Running Redis on Docker on Windows

When it comes down to OS’es, I’m not the monogamous kind of guy. I like things that work on Windows, Linux, and Mac, preferably without a lot of troubles (actually, preferably without any troubles, but, I’m a realistic type of guy as well). As such, I was interested to see the power of Redis, but dissapointed it doesn’t really run “out of the box” on Windows. Ok, there is a port avialable, but that’s not always the real thing. So I decided to kill two birds with one stone, and bring in another technology that is still on my bucket list: Docker.

Docker is a software container technology and has some nice advantages for both developers and IT admins, and after 15 minutes it turns out to run real smooth on my Windows machine as well. More information can be found on the Docker site installation documentation. Another nice and very to the point intro can be found here. Note that running Docker on Windows really involves quite some technology, but the installer really hides that nicely. Once docker is running, make sure you know the IP address of the VM host it is running on so you can connect later. It is logged in the console, but will not be visible anymore after running the redis command.

Phase 1 completed, and for those who like open source technology combined with really fast, no nonsense installation and the usual struggles, I really advise Docker and their public repositories. Installing Redis on Docker is a single line command:

docker run -p 6379:6379 redis

If all goes as planned, after the download, your Docker window should look like the below image.

Truth to be told, I did have some issues during installation, where it had an unexpected EOF and the untar command failed. This seem to be common and according to different sources is caused by the “network” and more specifically the “Wifi”. I don’t know the details, but disabling Wifi and continue on the wire solved the issue.

rediscmd

And that is actually all! Redis is running on your machine, ready to use, which means in my case to be used from within NodeJS. Tons of information are available on how to do this, so I will simply show my sample test code I quickly wrote in the Visual Studio Code editor, and this for four reasons:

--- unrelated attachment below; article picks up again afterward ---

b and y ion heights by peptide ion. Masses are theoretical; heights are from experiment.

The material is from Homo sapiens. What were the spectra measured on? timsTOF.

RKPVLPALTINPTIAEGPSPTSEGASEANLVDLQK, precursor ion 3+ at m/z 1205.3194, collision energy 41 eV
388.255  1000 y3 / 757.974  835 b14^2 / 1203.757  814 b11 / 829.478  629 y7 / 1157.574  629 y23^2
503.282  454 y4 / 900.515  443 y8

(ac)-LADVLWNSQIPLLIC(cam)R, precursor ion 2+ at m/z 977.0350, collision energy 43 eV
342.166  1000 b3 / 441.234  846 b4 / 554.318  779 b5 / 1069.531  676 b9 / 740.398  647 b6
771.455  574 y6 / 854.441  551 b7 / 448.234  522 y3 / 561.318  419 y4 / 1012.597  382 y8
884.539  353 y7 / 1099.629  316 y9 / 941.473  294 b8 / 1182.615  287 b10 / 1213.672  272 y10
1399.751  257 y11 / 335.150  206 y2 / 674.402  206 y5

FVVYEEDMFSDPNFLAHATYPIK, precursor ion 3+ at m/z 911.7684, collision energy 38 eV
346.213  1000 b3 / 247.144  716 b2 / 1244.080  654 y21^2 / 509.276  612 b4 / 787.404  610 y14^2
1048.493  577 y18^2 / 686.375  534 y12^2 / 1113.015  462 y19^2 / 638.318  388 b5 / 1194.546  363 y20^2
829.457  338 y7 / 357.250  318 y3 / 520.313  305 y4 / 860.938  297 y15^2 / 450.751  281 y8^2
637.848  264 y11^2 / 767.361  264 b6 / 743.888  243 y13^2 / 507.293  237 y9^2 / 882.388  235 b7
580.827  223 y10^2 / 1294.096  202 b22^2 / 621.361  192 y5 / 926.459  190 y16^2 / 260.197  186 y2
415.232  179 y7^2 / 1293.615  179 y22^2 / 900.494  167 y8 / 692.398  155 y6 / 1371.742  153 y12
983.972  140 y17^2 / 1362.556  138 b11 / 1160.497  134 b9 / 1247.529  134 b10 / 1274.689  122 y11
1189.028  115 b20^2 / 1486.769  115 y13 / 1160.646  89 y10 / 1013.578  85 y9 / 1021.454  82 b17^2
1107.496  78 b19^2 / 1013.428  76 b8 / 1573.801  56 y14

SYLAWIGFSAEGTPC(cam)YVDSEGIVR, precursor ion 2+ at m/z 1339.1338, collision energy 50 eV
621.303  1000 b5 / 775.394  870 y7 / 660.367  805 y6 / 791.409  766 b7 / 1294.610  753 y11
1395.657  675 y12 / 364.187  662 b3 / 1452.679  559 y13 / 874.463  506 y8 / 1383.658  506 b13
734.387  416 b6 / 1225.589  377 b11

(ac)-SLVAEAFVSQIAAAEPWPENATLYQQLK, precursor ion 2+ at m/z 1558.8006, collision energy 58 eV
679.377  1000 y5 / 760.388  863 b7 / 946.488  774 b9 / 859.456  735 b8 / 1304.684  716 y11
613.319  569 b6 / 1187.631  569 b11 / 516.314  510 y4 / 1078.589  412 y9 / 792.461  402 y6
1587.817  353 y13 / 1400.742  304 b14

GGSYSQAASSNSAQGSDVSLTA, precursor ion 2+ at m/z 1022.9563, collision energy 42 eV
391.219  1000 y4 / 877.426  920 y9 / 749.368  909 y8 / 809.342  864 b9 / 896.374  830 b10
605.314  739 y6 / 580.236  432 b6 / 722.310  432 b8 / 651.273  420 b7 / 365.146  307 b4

• I’m fond of the editor, which I expressed in my previous post
  • You can really easily debug your server side code
  • I really like intellisense that can be added via definitelytyped.org, it is available for most common node modules and thus also for redis package, and can be simply added by adding the references on top of the file
  • Be warned when connecting to the Redis server. First of all, because this is actually running in a VM with a virtual network on your machine, and thus you need to connect using an IP address as the default localhost will not work. Second, you will use hostname/IP address and port combination, and Redis client takes the port number first. It could be me, but in all languages where I connected to a server, host name is first and then port number comes second. Of course the documentation is correct, but it was that trivial for me that it took me a while to notice and I spend to much time wondering why I was always getting these connecting errors.

rediscode

And here it is, a full functioning system with Redis running in Docker on Windows and connecting via NodeJS app written in VSCode.

 

 

Advertisements

Leave a Reply

Fill in your details below or click an icon to log in:

WordPress.com Logo

You are commenting using your WordPress.com account. Log Out /  Change )

Google+ photo

You are commenting using your Google+ account. Log Out /  Change )

Twitter picture

You are commenting using your Twitter account. Log Out /  Change )

Facebook photo

You are commenting using your Facebook account. Log Out /  Change )

w

Connecting to %s